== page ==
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Required minimum distributions: Frequently asked questions

What is a required minimum distribution (RMD)?

The RMD is exactly as it sounds. For traditional Individual Retirement Accounts (IRAs), owners have the responsibility to make annual distributions from their retirement account, beginning at a certain age.

When do I take my RMD?

As of Jan. 1, 2023, your RMD age is dependent upon the year in which you were born. If you reached age 72 on or before Dec. 31, 2022, you were supposed to have been taking distributions and should begin taking them if not. If you were not age 72 by Dec. 31, 2022, you must take your first distribution by April 15 of the year following attainment of age 73.

In addition to the RMD age, distributions were also updated with the establishment of the ten-year rule. If a beneficiary is subject to the ten-year rule, they must empty the account by the tenth year following the year of the original owner’s (or eligible beneficiary’s) death. This rule initially caused confusion and required the IRS to issue Notice 2022-53, stating that the beneficiary of an IRA, who was subject to the ten-year rule but did not take an RMD in 2021 or 2022, will not be penalized. RMDs were waived in 2020 due to COVID-19. For those applicable individuals, RMDs must be taken in 2023.

What happens at death?

When the owner of an IRA passes away, there is typically a beneficiary assigned to the account, to whom the account now belongs to. Unless you are the spouse of the deceased, in which case you can rollover your spouse’s IRA into your own, the beneficiary will have an inherited IRA established in their name, e.g., John Smith inherited IRA beneficiary of Mary Smith.

The nature of your relationship with the deceased matters in terms of your distribution options and breaks down into two categories:

1. Eligible designated beneficiary

  • Spouse
  • Minor child of deceased
  • Disabled or chronically ill individual
  • Individual who is not more than ten years younger than the original IRA owner

2. Designated beneficiary

  • Everyone else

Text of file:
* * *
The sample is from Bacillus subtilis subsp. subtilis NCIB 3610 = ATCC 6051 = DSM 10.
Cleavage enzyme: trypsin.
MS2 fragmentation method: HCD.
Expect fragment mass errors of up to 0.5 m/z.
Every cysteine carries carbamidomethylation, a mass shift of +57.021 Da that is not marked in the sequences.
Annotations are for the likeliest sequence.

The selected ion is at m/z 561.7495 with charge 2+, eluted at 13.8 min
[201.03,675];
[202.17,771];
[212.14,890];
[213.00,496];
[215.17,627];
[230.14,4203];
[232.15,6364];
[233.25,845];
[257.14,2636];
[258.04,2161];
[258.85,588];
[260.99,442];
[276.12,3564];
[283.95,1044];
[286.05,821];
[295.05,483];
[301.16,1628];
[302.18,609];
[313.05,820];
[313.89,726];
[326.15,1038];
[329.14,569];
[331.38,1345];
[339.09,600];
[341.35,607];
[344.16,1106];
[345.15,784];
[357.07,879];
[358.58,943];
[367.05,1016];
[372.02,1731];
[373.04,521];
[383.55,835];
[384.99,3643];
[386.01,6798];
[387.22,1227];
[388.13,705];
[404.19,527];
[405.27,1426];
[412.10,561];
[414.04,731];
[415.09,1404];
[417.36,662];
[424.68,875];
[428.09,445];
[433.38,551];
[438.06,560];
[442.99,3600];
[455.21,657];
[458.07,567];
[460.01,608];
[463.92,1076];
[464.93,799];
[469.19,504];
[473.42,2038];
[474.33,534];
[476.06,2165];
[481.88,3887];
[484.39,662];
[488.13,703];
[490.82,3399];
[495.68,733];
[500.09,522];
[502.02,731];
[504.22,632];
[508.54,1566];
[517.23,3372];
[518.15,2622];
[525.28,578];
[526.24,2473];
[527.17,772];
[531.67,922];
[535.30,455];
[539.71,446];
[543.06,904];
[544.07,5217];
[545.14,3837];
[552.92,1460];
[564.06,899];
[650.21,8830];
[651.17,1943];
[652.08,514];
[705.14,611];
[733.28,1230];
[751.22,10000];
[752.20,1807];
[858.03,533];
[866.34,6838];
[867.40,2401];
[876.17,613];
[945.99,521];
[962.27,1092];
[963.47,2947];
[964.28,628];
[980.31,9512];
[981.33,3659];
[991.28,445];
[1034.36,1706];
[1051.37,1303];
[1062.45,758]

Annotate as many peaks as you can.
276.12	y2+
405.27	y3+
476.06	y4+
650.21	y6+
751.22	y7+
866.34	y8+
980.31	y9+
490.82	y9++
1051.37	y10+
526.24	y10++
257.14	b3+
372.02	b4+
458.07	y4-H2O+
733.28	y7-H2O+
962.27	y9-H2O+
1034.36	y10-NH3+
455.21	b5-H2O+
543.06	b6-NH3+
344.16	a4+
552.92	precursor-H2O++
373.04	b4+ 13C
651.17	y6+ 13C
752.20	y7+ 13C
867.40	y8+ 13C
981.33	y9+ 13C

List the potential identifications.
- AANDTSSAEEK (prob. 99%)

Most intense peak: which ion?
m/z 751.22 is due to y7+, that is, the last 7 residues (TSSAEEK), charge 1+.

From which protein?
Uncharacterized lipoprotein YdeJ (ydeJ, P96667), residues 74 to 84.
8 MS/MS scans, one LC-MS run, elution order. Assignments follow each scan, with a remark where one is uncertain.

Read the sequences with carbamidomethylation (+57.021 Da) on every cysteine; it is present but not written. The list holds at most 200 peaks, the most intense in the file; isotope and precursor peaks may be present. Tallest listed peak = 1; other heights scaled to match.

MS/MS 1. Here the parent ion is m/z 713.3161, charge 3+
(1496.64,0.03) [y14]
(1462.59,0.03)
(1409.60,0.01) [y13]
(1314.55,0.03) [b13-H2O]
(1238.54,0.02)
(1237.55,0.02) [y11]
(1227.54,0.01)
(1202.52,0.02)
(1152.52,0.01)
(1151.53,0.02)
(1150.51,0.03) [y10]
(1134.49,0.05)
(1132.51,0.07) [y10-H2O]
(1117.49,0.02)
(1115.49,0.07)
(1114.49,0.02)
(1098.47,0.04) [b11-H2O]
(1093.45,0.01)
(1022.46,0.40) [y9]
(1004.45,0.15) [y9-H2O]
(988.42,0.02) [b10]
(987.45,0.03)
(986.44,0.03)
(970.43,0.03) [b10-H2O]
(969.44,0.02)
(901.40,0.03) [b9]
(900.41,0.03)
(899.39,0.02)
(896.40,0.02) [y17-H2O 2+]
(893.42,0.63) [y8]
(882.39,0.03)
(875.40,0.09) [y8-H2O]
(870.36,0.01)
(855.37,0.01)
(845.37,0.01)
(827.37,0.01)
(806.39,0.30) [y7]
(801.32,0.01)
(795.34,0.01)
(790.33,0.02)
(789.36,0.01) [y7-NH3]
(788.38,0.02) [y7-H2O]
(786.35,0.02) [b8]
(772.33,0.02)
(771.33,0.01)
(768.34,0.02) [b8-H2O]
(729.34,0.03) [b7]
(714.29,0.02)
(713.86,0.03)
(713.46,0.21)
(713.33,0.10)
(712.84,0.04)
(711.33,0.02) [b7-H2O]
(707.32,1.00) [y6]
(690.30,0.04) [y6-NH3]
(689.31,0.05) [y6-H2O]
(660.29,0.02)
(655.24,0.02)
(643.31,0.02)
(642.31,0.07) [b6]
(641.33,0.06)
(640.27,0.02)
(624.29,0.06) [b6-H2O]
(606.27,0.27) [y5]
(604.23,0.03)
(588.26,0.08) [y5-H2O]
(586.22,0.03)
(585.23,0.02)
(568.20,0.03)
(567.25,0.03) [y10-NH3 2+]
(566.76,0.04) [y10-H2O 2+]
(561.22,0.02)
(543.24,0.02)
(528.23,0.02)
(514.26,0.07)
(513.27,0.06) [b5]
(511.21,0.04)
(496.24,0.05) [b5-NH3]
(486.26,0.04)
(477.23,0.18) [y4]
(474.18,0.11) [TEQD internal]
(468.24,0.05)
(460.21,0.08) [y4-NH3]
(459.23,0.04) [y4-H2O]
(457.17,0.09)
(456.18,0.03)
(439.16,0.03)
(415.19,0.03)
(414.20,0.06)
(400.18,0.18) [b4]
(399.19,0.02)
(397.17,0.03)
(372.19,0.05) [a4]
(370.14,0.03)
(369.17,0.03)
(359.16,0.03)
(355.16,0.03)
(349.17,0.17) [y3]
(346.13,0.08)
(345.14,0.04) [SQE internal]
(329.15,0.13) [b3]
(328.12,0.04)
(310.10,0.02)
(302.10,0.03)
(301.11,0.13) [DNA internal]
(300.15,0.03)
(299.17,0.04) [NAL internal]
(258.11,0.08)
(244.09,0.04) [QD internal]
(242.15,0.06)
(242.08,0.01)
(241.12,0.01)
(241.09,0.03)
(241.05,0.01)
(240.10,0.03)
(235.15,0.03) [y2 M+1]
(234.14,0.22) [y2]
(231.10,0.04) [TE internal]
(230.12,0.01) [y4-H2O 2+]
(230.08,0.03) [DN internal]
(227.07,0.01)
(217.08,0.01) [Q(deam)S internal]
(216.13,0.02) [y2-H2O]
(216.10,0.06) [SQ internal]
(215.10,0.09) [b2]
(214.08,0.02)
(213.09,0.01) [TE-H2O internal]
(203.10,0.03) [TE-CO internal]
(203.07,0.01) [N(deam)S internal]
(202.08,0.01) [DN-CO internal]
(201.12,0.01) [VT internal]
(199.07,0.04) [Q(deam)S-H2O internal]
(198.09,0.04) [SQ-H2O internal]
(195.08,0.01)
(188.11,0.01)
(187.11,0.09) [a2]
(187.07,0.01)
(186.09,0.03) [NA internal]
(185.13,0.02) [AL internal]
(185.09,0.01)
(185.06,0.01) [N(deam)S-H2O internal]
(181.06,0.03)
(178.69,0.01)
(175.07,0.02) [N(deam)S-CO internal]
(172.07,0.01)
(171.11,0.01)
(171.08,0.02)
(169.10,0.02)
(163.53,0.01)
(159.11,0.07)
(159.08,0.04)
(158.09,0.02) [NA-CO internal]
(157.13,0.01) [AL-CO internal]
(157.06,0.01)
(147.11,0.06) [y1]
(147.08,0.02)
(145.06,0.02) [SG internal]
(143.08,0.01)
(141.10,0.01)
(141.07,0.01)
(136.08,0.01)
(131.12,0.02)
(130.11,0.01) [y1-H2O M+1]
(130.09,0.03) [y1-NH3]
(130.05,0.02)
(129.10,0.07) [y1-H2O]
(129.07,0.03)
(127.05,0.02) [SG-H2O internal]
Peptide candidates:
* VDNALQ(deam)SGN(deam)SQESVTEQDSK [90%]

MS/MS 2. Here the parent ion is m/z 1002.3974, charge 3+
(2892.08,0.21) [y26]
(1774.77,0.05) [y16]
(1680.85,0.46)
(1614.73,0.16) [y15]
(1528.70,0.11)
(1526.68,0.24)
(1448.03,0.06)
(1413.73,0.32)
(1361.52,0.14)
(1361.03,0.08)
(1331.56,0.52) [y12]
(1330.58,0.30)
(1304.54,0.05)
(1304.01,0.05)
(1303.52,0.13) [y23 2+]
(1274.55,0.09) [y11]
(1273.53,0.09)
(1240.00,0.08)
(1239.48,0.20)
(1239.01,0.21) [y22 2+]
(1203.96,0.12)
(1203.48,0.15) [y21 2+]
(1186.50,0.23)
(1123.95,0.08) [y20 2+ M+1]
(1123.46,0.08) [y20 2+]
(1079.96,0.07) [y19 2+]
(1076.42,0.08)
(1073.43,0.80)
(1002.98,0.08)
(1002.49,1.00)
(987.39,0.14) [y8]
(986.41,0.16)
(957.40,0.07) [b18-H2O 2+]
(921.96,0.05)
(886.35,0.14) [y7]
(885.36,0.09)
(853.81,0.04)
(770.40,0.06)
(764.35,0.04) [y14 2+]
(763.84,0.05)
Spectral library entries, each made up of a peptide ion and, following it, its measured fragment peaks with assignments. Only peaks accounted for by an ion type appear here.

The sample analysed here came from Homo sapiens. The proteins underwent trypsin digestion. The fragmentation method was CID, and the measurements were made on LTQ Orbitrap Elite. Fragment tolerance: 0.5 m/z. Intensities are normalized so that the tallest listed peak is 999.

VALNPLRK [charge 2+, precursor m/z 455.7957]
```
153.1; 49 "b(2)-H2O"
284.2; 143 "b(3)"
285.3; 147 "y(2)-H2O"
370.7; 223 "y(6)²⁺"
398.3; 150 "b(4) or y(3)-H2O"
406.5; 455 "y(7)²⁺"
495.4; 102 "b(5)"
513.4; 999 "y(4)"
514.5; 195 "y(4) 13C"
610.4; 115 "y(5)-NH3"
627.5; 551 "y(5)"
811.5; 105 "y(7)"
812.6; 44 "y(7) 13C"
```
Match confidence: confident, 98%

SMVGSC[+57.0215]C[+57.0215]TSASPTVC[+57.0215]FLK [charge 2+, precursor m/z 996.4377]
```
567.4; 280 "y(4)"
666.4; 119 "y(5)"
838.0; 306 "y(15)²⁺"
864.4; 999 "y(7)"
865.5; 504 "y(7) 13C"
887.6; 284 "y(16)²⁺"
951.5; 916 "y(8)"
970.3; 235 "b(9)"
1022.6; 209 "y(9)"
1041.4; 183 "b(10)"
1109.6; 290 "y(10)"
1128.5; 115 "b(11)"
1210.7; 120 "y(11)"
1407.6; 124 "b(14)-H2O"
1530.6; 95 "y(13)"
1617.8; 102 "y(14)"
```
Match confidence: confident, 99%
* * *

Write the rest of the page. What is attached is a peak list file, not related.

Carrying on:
Distribution options

There are three distribution options:

1. Eligible designated beneficiary (spousal only) rules

  • If the original owner died prior to the required beginning date (when RMDs should have begun for decedent), the spousal beneficiary can keep the RMD as an inherited IRA. If keeping as an inherited IRA, they can delay beginning distributions until the original owner would have reached RMD age or take distributions based on their own life expectancy. The spousal beneficiary can also decide to rollover into their own IRA and take distributions based on their own life expectancy.
  • If the original owner died after the required beginning date, the spousal beneficiary can keep as an inherited IRA and take distributions based on their own life expectancy or rollover into their own IRA. They must take distributions based on their own life expectancy if they rollover.

2. Eligible designated beneficiary (nonspouse) rules

  • The eligible designated beneficiary (nonspouse) can take distributions over the longer of their own life expectancy or the original owner’s life expectancy or follow the ten-year rule

3. Designated beneficiary should follow the ten-year rule

Changes from the Setting Every Community Up for Retirement Enhancement (SECURE) Act of 2019

We have covered the rules for current inherited IRA procedures, but the SECURE Act of 2019 changed the rules for beneficiaries if the death of the original owner occurred after 2019 Dec. 31, 2019). So, for deaths pre-2020, there are different rules to follow. The manner of beneficiary status and their respective distribution options are broken down below.

Pre-2020 death of original owner

1. Spouse beneficiary

  • If the original owner died prior to the required beginning date (when RMDs should have begun for decedent), the beneficiary can rollover into their own IRA (use their own life expectancy for distributions). Or, they can keep as an inherited IRA and take distributions based on their own life expectancy
  • If the original owner died after the required beginning date, the beneficiary can take distributions over their own life expectancy or the account owner’s remaining life expectancy

2. Nonspouse beneficiary

  • If the original owner died prior to the required beginning date (when RMDs should have begun for the decedent), the beneficiary can take distributions beginning on their own life expectancy, beginning the end of the year following the year of death
  • If the original owner died after the required beginning date, the beneficiary can take distributions based on longer of their own life expectancy or the original owner’s life expectancy

Citations:

Retirement Topics – Beneficiary, IRS, Aug. 2023

RMD Rules for Inherited IRAs, Vanguard

Baker Tilly Wealth Management, LLC (BTWM) is a registered investment advisor. BTWM does not provide tax or legal advice. BTWM is not an attorney. Estate planning can involve a complex web of tax rules and regulations. Consider consulting a tax or legal professional about your particular circumstances before implementing any tax or legal strategy. The information provided here is of a general nature and is not intended to address the specific circumstances of any individual or entity. In specific circumstances, the services of a professional should be sought. Baker Tilly Wealth Management, LLC is controlled by Baker Tilly US, LLP. Baker Tilly US, LLP, is an independently owned and managed member of Baker Tilly International. © 2023 Baker Tilly Wealth Management, LLC

Timothy Hole
Managing Director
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